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De Blasio Administration Reduces Budget Cuts For Affordable Housing

By Julia Stern

New York City, New York

The renewed funding could create 11,000 new units of housing (Photo Credit: 6sqft)

Mayor Bill de Blasio said he would restore $466 million to the housing capital budget in order to give the city affordable housing, yet the Department of Housing Preservation and Development (HPD) is still lacking funds as the city grapples with the effects of COVID-19. In June, de Blasio’s administration removed $583 million from the HPD’s capital commitment plan for 2020 and $457 million for 2021, according to the New York Independent Budget Office. $1 billion in capital reductions would have cost 21,000 affordable apartments, per The Real Deal.

In a year when housing insecurity and homelessness have increased exponentially, these budget cuts would have led to fewer investments into affordable housing when it is sorely needed. According to the Citizens’ Committee for Children (CCC), New York is on the brink of an eviction crisis that could lead thousands of New Yorkers––mostly women and children of color––to experience homelessness at even higher rates. Of NY Metro Area renters with children, 32% did not pay rent from April-July 2020, and 66% of low-income renters with children reported little to no confidence in making their next rental payments on time. In recent years, homelessness in New York City reached its highest levels since the Great Depression, according to the Coalition for the Homeless, and the primary cause of homelessness is lack of affordable housing.

The renewed funding for the HPD could help create 11,000 new units of affordable housing and provide jobs that could generate $3.6 million in local economic activity, City Limits reported.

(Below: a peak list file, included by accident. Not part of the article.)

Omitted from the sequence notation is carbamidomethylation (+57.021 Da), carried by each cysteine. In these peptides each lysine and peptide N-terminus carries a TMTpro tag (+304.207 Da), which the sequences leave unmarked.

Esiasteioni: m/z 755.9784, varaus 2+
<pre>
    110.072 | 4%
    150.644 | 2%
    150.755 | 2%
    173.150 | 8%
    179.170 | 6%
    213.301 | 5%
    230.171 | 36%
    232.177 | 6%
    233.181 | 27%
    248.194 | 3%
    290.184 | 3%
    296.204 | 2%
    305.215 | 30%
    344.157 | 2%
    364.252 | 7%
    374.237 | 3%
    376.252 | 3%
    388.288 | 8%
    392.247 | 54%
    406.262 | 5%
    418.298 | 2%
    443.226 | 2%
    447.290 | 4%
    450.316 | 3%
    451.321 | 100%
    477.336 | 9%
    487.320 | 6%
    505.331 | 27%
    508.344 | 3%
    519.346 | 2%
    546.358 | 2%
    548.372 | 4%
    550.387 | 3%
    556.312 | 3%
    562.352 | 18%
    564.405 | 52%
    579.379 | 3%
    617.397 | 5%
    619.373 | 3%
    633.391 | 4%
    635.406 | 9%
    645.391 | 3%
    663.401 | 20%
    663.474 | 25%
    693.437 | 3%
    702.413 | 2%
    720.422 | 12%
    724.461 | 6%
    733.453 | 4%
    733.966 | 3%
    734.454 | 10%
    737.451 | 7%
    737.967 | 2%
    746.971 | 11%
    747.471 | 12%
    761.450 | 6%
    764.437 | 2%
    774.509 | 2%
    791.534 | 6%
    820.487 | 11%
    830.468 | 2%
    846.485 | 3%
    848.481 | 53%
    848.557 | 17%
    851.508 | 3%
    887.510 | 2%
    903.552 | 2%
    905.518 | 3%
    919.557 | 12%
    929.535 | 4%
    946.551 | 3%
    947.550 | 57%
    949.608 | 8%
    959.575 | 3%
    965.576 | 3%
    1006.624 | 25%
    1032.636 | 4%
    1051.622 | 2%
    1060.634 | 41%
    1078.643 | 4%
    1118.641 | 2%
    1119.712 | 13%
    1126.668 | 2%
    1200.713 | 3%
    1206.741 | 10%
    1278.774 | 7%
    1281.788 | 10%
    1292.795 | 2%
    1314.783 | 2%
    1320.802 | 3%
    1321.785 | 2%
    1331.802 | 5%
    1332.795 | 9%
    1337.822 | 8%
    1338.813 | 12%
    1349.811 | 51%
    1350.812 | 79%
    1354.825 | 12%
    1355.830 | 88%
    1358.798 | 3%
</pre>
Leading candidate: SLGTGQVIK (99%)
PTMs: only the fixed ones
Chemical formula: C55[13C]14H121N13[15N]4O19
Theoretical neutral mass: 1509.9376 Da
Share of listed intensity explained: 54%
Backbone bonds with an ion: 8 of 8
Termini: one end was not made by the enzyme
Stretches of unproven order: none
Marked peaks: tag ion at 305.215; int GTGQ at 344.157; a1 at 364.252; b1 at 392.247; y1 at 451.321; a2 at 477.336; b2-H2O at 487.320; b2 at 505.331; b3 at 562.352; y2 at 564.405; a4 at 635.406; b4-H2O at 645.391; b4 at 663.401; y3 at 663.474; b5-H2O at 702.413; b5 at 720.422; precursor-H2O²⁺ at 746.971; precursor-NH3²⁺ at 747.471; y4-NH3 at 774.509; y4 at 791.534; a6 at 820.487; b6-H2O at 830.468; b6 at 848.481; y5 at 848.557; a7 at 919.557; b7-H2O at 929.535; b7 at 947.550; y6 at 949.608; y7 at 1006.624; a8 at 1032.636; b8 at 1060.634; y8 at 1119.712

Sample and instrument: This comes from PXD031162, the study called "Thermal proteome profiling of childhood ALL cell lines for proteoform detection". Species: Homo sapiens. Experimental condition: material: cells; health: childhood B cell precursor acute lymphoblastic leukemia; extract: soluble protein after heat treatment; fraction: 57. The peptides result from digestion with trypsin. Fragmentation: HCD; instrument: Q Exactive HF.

Restoring these funds could also help de Blasio’s criticized but ambitious plans for affordable housing. In 2017, de Blasio announced his plan to finance 300,000 affordable homes by 2026, and so far the city has created 166,000 affordable homes. De Blasio has faced criticism for neglecting low-income families and rezoning low-income neighborhoods. In 2018, only 10% of apartments were newly constructed for people making below median income. In many neighborhoods rezoned for this housing, the “affordable” apartments were too expensive for most residents to rent. 

To combat this criticism, de Blasio released the “Where We Live NYC” housing equity plan that aimed to rezone high-income areas for more apartments, lift housing restrictions on formerly incarcerated people and continuing laws against housing discrimination. The plan would be far more effective with sufficient funding to back it, the Gothamist reported.

While it is significant that the de Blasio administration backtracked on its budget cuts, many advocates hope that all of last year’s cuts to affordable housing will be reinvested to adequately support New Yorkers experiencing homelessness and housing insecurity.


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